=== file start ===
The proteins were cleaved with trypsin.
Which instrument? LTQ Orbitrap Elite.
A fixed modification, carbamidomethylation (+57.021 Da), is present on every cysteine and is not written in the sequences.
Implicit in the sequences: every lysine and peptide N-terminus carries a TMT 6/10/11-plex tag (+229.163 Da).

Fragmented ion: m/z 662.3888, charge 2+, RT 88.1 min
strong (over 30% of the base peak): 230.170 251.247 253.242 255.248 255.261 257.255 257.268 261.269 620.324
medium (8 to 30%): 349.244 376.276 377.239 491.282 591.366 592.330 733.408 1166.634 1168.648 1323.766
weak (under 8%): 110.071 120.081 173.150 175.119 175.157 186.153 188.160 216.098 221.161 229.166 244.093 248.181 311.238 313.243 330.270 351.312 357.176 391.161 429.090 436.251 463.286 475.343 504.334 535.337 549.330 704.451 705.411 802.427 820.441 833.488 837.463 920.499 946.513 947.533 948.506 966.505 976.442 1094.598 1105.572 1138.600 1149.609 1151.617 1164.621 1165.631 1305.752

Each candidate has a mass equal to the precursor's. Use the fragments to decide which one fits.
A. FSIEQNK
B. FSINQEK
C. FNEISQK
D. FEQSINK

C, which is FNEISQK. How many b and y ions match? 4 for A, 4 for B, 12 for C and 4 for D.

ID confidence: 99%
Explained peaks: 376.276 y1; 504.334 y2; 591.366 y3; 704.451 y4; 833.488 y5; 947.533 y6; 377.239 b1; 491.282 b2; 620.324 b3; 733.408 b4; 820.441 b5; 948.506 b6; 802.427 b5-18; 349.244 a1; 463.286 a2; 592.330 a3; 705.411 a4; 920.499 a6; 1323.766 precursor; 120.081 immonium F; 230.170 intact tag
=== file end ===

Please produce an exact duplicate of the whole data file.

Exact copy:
The proteins were cleaved with trypsin.
Which instrument? LTQ Orbitrap Elite.
A fixed modification, carbamidomethylation (+57.021 Da), is present on every cysteine and is not written in the sequences.
Implicit in the sequences: every lysine and peptide N-terminus carries a TMT 6/10/11-plex tag (+229.163 Da).

Fragmented ion: m/z 662.3888, charge 2+, RT 88.1 min
strong (over 30% of the base peak): 230.170 251.247 253.242 255.248 255.261 257.255 257.268 261.269 620.324
medium (8 to 30%): 349.244 376.276 377.239 491.282 591.366 592.330 733.408 1166.634 1168.648 1323.766
weak (under 8%): 110.071 120.081 173.150 175.119 175.157 186.153 188.160 216.098 221.161 229.166 244.093 248.181 311.238 313.243 330.270 351.312 357.176 391.161 429.090 436.251 463.286 475.343 504.334 535.337 549.330 704.451 705.411 802.427 820.441 833.488 837.463 920.499 946.513 947.533 948.506 966.505 976.442 1094.598 1105.572 1138.600 1149.609 1151.617 1164.621 1165.631 1305.752

Each candidate has a mass equal to the precursor's. Use the fragments to decide which one fits.
A. FSIEQNK
B. FSINQEK
C. FNEISQK
D. FEQSINK

C, which is FNEISQK. How many b and y ions match? 4 for A, 4 for B, 12 for C and 4 for D.

ID confidence: 99%
Explained peaks: 376.276 y1; 504.334 y2; 591.366 y3; 704.451 y4; 833.488 y5; 947.533 y6; 377.239 b1; 491.282 b2; 620.324 b3; 733.408 b4; 820.441 b5; 948.506 b6; 802.427 b5-18; 349.244 a1; 463.286 a2; 592.330 a3; 705.411 a4; 920.499 a6; 1323.766 precursor; 120.081 immonium F; 230.170 intact tag